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Growing Cattle Herd Means Continued Strong Demand for Corn

The March 13 daily livestock report, sponsored by the CME Group, indicated beef production through March 11 was 3.6% larger than a year ago. This report also indicated that year-to-date cow slaughter is down 6.1% and, perhaps most interesting, average dressed weight for the past week was 820 pounds, down from 834 pounds a year ago. A quick summary would suggest that producers are not shipping cows and are pulling fed cattle ahead due to higher cash prices compared with futures. Yet, with April futures well below current cash prices, the expectation is for an increased supply of market animals in the weeks ahead.

Bottom line, the numbers suggest the herd is continuing to grow. A growing herd means continued and stronger demand for corn. Part of the reason the cattle herd may be growing is ample and inexpensive projected supplies of corn, especially in the western Corn Belt. As demand grows, there is less room for error with the upcoming crop. In other words, corn is a relatively cheaply priced commodity, more so after prices slid this past week.

If you are an end user, you should be prepared to more aggressively buy corn or use call options to defend against higher corn prices. The majority of the world’s corn is produced in the Northern Hemisphere and, therefore, with growing demand, weather for the upcoming crop will be a critical factor determining crop size and ultimately prices. In a very short period of time, corn supplies could go from record large to too tight.

If one can accurately outguess the weather, then one can likely guess price direction. Rather than try to guess either, we suggest being prepared in case prices do make a substantial rally due to weather consequences. Consider buying out-of-the-money September and December corn calls against future purchases of corn. Or, with prices still below the cost of production, book supplies for the rest of the year.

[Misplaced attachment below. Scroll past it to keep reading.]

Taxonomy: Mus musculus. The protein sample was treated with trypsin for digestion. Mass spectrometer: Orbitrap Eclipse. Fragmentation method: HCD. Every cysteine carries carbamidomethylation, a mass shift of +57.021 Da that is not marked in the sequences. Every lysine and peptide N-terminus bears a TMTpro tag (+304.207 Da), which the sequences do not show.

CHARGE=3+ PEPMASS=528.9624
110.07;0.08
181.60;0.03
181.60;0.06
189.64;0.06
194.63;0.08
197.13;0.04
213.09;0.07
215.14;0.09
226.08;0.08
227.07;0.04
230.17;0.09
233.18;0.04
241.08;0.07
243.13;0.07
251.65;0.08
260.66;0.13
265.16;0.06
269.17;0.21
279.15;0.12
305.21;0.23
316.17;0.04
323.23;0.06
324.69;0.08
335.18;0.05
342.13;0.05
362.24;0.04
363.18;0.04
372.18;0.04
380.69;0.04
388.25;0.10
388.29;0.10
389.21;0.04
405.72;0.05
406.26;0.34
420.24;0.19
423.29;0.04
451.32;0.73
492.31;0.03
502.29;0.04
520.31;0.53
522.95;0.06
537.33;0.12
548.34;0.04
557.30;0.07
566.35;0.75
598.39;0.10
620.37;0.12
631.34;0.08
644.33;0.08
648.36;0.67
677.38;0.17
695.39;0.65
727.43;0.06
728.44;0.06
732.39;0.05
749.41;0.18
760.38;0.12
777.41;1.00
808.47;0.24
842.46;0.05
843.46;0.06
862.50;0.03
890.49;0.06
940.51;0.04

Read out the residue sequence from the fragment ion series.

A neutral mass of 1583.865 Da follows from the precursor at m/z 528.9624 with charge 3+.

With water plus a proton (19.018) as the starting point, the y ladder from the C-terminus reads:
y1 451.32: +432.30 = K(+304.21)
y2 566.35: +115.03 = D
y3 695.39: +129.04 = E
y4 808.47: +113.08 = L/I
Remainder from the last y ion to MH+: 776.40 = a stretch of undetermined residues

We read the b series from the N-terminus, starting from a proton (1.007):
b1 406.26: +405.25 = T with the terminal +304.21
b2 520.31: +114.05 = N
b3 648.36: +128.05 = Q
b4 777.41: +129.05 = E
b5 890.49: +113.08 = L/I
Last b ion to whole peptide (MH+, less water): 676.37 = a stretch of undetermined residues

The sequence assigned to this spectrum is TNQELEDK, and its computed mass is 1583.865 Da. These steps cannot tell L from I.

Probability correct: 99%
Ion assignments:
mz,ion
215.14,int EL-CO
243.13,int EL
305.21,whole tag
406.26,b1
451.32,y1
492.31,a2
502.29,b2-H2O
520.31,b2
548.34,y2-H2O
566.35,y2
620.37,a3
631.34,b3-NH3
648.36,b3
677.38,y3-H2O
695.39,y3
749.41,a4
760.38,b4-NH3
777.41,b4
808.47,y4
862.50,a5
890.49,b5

If you have questions or comments, contact Bryan at Top Farmer Intelligence (800-TOP-FARM, ext. 129).

Futures trading is not for everyone. The risk of loss in trading is substantial. Therefore, carefully consider whether such trading is suitable for you in light of your financial condition. Past performance is not necessarily indicative of future results.

Futures and options trading involve significant risk of loss and may not be suitable for everyone. Therefore, carefully consider whether such trading is suitable for you in light of your financial condition. Hypothetical performance results have many inherent limitations. No representation is being made that any account will or is likely to achieve profits or losses similar to those shown. No representation is being made that scenario planning, strategy or discipline will guarantee success or profits. The data contained herein is believed to be drawn from reliable sources but cannot be guaranteed. Reproduction of this information without prior written permission is prohibited. This material has been prepared by a sales or trading employee or agent of Stewart-Peterson and is, or is in the nature of, a solicitation. Any decisions you may make to buy, sell or hold a futures or options position on such research are entirely your own and not in any way deemed to be endorsed by or attributed to Stewart-Peterson. Stewart-Peterson refers to Stewart-Peterson Group Inc. and Stewart-Peterson Inc. Stewart-Peterson Group Inc. is registered with the Commodity Futures Trading Commission (CFTC) as an introducing broker and is a member of National Futures Association. Stewart-Peterson Inc. is a publishing company. A customer may have relationships with both companies. Accordingly this email is sent on behalf of the company or companies providing the services discussed in the email.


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